RHEUMATOLOGICAL REHABILITATION

Improved medical treatment of rheumatic diseases prevents major functional limitations for many patients. However, adjusting to living with a chronic rheumatic disease may still be a complex and demanding process involving behavioral, cognitive and emotional aspects. From the early onset of the illness, multidisciplinary rehabilitation is a valuable adjunct to medical treatment in this process. Multidisciplinary rehabilitation in the context of a biopsychosocial model of illness has been shown to be beneficial for patients with rheumatic diseases. However, research also shows that rehabilitation outcomes tend to be short-lived. After 6–12 months, most patients are back to their initial health status.

This draws attention to the nature of rehabilitation outcomes and to factors and interventions that may help to increase the duration of positive outcomes.


Rehabilitation in rheumatology: 

In the twenty-first century, the public health perspective of promoting physical activity for improving the quality of life, function, and participation of patients is embraced.

The research focus is on investigating the impact of weight

Total/Local body rest. Bed rest is practical but should not be applied for more than four days especially in the elderly.

  • Manual therapy

  • Massage Rehabilitation modalities in rheumatology

  • Exercise therapy

  • Range of motion (ROM) and flexibility exercises

  • Help preserve joint movements and are passive when performed by the physiotherapist or active when there’s patient involvement.

  • Isometric /static exercises: Muscle contractions here are achieved without joint movement and lengthening or shortening of muscle fibers; they can be generated with the help of a fixed object like the hand of the therapist, a belt, small ball or elastic band. Isometric exercises increase strength and resistance and are easy and safe to be performed by patients with inflammatory arthritis.

  • Isotonic /dynamic exercises–involve changes in the muscle fiber length through their lengthening (eccentric) or shortening (concentric); nearby joints move through full ROM.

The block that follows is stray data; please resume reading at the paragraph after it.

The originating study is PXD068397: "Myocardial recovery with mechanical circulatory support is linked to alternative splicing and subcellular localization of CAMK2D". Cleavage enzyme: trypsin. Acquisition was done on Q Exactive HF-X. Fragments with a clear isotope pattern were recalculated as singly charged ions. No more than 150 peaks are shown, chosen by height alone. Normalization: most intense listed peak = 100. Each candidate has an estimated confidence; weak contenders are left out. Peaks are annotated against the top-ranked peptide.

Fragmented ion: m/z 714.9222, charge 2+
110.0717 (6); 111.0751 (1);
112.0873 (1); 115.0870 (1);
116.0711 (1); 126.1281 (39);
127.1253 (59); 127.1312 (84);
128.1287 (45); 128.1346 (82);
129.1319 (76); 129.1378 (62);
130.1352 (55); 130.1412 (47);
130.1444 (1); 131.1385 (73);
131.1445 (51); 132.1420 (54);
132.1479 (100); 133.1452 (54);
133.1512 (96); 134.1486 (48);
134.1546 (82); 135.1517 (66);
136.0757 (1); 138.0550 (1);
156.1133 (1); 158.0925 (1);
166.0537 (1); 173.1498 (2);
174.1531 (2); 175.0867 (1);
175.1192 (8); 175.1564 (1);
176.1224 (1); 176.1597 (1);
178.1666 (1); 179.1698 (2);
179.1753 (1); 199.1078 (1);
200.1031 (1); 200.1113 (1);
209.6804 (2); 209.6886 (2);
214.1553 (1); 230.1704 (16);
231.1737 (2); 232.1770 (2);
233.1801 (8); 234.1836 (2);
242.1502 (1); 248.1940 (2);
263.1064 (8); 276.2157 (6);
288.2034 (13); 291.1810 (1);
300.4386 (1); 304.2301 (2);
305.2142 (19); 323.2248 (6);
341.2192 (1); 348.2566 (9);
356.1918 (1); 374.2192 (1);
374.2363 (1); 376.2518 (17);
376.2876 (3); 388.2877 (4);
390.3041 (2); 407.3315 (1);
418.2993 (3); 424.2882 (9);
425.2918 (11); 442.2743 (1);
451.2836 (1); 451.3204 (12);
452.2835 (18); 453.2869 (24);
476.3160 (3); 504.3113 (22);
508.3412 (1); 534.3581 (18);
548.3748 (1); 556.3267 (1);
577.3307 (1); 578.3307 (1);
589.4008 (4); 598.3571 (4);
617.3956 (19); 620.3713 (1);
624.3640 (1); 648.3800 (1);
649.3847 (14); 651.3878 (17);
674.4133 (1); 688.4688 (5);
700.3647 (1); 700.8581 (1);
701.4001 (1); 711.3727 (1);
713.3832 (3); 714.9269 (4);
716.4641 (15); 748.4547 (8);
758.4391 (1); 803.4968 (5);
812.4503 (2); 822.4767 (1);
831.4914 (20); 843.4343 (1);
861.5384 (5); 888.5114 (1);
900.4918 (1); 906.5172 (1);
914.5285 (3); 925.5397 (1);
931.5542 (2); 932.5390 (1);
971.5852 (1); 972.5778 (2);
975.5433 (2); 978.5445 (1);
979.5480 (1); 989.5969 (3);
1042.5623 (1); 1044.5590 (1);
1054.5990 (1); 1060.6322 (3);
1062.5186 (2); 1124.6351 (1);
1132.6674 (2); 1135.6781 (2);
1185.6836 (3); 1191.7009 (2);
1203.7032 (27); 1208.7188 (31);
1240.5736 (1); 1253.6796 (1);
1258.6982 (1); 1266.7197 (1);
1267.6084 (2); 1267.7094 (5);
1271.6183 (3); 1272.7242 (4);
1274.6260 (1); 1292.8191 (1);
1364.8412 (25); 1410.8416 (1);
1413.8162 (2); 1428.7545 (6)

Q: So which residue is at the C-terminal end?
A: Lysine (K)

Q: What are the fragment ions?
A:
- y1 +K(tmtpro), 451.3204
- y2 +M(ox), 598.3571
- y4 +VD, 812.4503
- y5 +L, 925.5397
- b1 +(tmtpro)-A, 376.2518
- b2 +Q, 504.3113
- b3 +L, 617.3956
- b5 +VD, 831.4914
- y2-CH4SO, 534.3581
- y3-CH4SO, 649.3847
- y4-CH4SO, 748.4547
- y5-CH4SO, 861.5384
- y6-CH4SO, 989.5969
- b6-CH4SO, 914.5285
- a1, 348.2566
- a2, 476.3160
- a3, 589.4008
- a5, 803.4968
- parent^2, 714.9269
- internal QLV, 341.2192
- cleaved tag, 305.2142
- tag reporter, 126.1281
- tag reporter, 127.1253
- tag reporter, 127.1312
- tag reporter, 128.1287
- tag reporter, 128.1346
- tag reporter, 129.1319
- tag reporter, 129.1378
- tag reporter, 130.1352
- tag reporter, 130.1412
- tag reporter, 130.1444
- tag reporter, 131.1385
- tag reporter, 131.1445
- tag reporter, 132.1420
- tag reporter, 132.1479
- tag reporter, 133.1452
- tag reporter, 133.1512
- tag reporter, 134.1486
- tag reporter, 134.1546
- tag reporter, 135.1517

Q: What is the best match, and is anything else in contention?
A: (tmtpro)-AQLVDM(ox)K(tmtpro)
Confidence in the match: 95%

• Aerobic conditioning/strengthening exercises: moderate-intensity exercises are effective (70-80% max heart rate) and include walking, running, cycling, swimming and stair climbing.

  • Aquatic exercises

  • Bearing activities of various intensities on joint integrity in light of radiological advancements and the advent of modern biologic therapies.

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SPONDYLOARTHROPATHIES

Spondyloarthropathies are forms of arthritis that usually strike the bones in your spine and nearby joints. They can cause pain and sometimes damage joints like your backbone, shoulders, and hips.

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JUVENILE IDIOPATHIC ARTHRITIS

Juvenile idiopathic arthritis (JIA) is inflammation (swelling) of one or more of your joints. It first occurs before your 16th birthday. JIA is slightly more common in girls. It most commonly occurs in pre-school age children or teenagers.

OSTEOARTHRITIS

It occurs when the protective cartilage that cushions the ends of your bones wears down over time. Although osteoarthritis can damage any joint, the disorder most commonly affects joints in your hands, knees, hips and spine.

RHEUMATOID ARTHRITIS

It is a long-term autoimmune disorder that primarily affects joints. It typically results in warm, swollen, and painful joints. Pain and stiffness often worsen following rest. Most commonly, the wrist and hands are involved, with the same joints typically involved on both sides of the body.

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GOUT

Gout is a common and complex form of arthritis that can affect anyone. It's characterized by sudden, severe attacks of pain, swelling, redness and tenderness in the joints, often the joint at the base of the big toe.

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POLYMYALGIA

Polymyalgia rheumatica is an inflammatory disorder that causes muscle pain and stiffness, especially in the shoulders. Signs and symptoms of polymyalgia rheumatica usually begin quickly and are worse in the morning.